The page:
“The sadness for me is that rock has reached a dead end… the only people saying things that matter are the rappers, and most pop is meaningless and forgettable.” These are Sir Paul McCartney’s words, uttered at the Desert Trip festival in October 2016. As far as large-scale interest is concerned, can rock compete with hip-hop right now? Can it square off with rap’s now-reliable tag team partner, alt-r&b? The answer, with merciless irony, resides in Rae Sremmurd’s “Black Beatles” video. No, compared to how absolutely rap has become the cultural leitmotif, rock is shredding on that second fiddle.
But local shoegaze icons Astreal appear to be totally unfazed by this global trend. Earlier this year, at Laneway Festival Singapore 2017, no less, the quartet of frontwoman-bassist Ginette Chittick, guitarist Muhammad Alkhatib, keyboardist Jason Ang and drummer Joseph Chian, released its new album Light. Arriving 11 years after its predecessor, Fragments of the Same Dead Star, the record is a magnificent, zeitgeist-be-damned collection of songs which affirms an element almost entirely absent from contemporary music: the almighty riff. “Throwback”, you say? Well, check yourself. One of the things that Light has going for it is that it is not a nostalgia-grab – it could’ve easily and credibly have been, but it’s not.
Instead, in its tight seven songs, Light stresses the merits of a form rather than strap an agenda onto its breast. It’s a display of what it means to use the rock mode to great songwriting effect; to chase down inspiration with nuance and volume so that the roiling emotional cloud that impels any song to be written can be coaxed into the, well, light. It’s the sound of catharsis and clarity being achieved through venting in a familiar, but compelling way.
“Familiar”, because there are certain things about Light that make it seem like something from the past on whose return you’ve been waiting. This doesn’t just come through in the spectral, guitar-heavy music, but also in the reassuring tone of the record. “Our Time is Now”, which opens the set, furnishes a powerful example of these two things. There’s an eruption of riffs from which towering spires of sound take shape, and through it all, Chittick’s airy coo cuts through like an even brighter ray of light. This first song is an assertive herald; it’s a palpable indication that not only has the Astreal sound expanded from Fragment’s icy post-rock bastion, it’s also warmed up considerably, giving off a welcoming, if not beautiful, glow.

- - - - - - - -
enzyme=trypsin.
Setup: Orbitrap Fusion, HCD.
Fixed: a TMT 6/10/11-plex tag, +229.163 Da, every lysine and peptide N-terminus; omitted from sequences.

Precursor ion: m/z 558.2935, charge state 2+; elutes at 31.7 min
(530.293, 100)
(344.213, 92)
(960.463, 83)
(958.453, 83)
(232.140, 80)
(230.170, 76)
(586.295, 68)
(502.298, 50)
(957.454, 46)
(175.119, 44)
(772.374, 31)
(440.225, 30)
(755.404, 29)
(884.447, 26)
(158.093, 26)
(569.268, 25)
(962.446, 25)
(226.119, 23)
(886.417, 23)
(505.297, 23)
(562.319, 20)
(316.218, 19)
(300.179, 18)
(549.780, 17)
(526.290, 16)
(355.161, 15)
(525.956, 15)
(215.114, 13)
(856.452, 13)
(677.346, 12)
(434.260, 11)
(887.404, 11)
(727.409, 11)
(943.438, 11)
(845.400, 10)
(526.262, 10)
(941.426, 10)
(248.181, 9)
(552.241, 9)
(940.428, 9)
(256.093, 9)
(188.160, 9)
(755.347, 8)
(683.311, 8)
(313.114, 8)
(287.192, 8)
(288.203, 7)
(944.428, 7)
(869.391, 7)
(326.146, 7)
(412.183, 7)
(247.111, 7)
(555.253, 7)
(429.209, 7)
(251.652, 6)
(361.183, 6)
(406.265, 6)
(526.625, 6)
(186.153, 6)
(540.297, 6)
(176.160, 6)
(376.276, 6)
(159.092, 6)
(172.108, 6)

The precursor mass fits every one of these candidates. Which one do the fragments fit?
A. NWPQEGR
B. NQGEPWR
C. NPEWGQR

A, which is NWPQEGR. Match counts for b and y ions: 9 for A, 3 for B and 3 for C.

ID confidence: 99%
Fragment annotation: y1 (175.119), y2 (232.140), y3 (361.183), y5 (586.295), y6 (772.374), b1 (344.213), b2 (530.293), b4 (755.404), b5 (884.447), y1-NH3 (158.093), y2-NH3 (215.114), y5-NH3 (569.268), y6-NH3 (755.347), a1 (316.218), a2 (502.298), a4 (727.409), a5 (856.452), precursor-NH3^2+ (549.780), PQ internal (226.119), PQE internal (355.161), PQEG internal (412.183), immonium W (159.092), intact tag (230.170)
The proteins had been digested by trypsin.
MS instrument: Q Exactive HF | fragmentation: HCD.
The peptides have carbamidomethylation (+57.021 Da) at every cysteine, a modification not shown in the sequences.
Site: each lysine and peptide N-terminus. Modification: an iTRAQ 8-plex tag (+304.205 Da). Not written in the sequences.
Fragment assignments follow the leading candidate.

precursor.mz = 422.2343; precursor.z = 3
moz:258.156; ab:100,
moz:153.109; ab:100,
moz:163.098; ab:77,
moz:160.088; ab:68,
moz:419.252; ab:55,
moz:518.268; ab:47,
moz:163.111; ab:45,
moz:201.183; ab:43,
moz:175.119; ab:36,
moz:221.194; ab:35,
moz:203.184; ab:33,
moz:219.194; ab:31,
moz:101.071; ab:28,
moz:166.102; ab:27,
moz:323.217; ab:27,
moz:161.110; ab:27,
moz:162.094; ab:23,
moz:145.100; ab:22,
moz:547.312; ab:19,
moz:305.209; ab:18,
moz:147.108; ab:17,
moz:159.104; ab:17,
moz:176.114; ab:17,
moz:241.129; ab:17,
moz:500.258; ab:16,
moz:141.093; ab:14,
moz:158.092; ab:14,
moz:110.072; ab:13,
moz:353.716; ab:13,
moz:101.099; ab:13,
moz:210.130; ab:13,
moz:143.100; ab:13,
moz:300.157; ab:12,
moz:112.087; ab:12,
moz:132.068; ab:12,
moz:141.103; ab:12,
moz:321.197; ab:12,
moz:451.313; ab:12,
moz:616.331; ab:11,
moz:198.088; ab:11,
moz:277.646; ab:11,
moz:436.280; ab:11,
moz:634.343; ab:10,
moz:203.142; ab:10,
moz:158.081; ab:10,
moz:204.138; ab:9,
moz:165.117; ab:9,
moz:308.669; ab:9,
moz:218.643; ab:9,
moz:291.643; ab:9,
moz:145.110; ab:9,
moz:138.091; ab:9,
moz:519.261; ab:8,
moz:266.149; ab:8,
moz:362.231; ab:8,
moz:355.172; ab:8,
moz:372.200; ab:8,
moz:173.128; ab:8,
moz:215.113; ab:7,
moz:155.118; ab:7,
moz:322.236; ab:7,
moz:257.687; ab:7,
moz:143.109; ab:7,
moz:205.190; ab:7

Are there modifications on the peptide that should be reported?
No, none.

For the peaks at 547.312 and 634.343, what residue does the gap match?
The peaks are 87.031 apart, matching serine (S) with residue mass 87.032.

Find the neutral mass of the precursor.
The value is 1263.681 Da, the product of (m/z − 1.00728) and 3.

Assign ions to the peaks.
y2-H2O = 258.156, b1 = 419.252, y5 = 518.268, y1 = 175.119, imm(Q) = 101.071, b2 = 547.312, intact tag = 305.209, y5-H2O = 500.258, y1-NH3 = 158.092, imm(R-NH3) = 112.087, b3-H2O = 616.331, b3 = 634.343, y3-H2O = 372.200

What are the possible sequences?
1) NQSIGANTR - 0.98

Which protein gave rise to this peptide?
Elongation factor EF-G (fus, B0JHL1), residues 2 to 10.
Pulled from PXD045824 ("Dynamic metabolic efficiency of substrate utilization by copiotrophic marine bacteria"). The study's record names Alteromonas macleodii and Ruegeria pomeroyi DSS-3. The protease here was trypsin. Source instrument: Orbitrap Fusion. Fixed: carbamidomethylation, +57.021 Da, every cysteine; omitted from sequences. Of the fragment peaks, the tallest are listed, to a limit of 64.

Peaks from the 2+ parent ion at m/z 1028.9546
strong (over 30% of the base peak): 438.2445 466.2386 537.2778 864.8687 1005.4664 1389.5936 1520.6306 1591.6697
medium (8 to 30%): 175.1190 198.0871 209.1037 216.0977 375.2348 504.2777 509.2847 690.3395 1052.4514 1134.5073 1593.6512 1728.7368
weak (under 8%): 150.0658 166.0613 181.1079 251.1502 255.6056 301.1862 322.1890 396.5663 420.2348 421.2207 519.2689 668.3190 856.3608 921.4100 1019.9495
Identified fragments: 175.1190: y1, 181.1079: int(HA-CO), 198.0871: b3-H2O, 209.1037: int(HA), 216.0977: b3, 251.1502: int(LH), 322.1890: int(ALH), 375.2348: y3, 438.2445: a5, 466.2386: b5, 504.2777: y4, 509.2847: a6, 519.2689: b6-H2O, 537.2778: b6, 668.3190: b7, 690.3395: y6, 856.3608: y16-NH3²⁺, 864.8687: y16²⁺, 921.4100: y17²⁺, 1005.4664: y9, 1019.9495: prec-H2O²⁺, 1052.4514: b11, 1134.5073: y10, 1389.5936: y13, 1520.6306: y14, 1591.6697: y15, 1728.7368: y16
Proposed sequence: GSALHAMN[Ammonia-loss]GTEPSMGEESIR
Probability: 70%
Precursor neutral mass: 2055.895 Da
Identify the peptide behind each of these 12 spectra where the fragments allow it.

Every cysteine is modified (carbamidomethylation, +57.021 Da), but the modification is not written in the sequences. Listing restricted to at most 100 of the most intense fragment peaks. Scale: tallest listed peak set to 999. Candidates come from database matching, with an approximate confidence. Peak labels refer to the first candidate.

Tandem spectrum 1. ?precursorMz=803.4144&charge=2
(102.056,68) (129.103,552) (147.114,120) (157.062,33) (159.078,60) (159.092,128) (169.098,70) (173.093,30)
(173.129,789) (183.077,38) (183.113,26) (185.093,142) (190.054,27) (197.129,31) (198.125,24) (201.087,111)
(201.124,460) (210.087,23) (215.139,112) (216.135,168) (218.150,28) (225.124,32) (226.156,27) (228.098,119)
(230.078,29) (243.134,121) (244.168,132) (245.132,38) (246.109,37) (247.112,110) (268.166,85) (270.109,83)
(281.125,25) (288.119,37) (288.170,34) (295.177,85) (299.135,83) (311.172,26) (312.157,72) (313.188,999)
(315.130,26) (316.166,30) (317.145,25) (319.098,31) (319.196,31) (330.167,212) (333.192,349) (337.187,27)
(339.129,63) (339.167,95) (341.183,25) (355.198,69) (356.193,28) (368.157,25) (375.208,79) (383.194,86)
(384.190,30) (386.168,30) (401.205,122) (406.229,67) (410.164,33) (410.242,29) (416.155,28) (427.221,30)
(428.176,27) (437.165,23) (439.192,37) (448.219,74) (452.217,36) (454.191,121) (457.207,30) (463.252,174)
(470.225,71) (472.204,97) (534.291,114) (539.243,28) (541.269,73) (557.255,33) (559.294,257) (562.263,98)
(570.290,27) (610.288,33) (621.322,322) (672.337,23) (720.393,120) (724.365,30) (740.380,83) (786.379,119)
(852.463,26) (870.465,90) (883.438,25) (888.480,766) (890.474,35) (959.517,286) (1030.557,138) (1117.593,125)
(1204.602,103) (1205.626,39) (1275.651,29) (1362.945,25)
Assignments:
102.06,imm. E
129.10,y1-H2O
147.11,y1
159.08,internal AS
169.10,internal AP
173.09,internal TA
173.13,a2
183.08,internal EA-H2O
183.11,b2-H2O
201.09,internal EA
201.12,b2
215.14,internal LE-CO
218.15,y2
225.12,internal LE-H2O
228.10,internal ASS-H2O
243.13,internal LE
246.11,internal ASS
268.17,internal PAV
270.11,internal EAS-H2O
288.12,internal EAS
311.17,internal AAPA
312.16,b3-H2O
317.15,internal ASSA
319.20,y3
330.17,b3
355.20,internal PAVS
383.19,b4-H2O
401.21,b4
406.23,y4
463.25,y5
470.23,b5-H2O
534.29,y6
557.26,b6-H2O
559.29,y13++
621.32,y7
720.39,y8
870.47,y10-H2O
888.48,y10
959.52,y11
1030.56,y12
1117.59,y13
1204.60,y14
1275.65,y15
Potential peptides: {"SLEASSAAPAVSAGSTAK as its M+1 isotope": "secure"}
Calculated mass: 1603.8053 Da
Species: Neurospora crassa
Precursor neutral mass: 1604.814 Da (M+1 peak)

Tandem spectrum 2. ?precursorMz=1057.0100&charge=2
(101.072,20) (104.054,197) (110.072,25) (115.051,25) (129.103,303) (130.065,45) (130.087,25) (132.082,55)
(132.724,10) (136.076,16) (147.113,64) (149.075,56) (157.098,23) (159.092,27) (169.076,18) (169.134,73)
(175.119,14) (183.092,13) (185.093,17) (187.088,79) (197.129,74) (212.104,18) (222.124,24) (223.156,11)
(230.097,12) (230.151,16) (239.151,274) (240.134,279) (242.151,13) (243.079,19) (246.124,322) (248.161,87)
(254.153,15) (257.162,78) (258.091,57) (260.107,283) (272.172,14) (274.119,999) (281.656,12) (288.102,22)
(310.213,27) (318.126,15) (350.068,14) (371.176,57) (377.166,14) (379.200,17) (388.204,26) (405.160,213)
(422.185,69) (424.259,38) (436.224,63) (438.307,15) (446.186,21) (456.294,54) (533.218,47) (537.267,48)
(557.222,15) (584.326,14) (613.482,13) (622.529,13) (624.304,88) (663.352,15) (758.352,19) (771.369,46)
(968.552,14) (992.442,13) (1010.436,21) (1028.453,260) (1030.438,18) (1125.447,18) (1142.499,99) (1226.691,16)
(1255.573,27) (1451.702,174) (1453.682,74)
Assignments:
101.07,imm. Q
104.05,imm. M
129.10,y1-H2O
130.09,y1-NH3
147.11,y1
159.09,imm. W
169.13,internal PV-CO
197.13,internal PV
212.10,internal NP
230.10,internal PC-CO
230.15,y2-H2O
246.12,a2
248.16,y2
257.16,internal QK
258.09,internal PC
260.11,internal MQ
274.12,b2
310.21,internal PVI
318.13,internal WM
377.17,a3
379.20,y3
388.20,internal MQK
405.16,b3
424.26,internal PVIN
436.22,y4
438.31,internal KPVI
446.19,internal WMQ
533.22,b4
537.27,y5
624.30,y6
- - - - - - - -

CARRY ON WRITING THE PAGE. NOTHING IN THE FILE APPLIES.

“Not only has the Astreal sound expanded from Fragment‘s icy post-rock bastion, it’s also warmed up considerably, giving off a welcoming, if not beautiful, glow.”
“Mobius” furthers this with its emotional heft. In one of the album’s most emotionally riveting moments, Chittick sings, “I blow a kiss for you”, over churning sounds that seem to be dialled back for her voice and its import to reach out to the listener. Although it’s reminiscent of Souvlaki-era Slowdive, it also claims a musical grandiosity and largesse that surpass dream pop’s main concerns. The beat-driven, darkly twinkling instrumental “Consternation” that follows is the record’s only eerie moment. Its inclusion hereaffirms that Light is not a disingenuous, simplistically euphoric set of sunshine-embracing songs. Moody, portentous and melancholic, it’s also the most contemplative track on the album, serving as an apt break before the triptych of “Colossal”, “The End” and “Light and Magic”, the record’s most kinetic songs.
When it was unveiled at Laneway 2017, “Colossal” came with a resounding boom that lived up to its christening. With headphones on, it’s an even more enveloping experience, as fold upon fold of noise coalesce into a totality that elevates the narrative of unavoidable finality to a mythic dimension. It’s a tough act to follow but “The End” fares well. It’s the most aggressively nimble piece of music here, twisting the heady pound of the rhythm section as well as the battery of kaleidoscopic guitars into acrobatic feats of sound. The succeeding effects-heavy jangle on “Light and Magic” seals the deal on this astounding moment in the record’s approximately 25-minute runtime.
After this, the beatless minute-and-a-half closer “Replaceable” plays like the sound of dust settling, like an exhalation after much ardour. All keys, white noise and Chittick’s lovely, urgent vocals, it’s a meditation on dreams, on the temporality of transitions, and a hushed reminder that Light is more about exploring a world than a linear, start-to-end journey.
Even if it doesn’t want to be, Light is a challenge to the alt-r&b-heavy flavour of listening tastes at home and beyond. The uplift and transcendence that it conveys also comes with that ever-present sense of darkness that all good music acknowledges. It’s not static; it surges instead of quivers. Ten, 15 years from now, when the needle of pop culture rests entirely either on a SoundCloud-governed digital groove or on bevelled guitar-rock, this record will still be essential listening.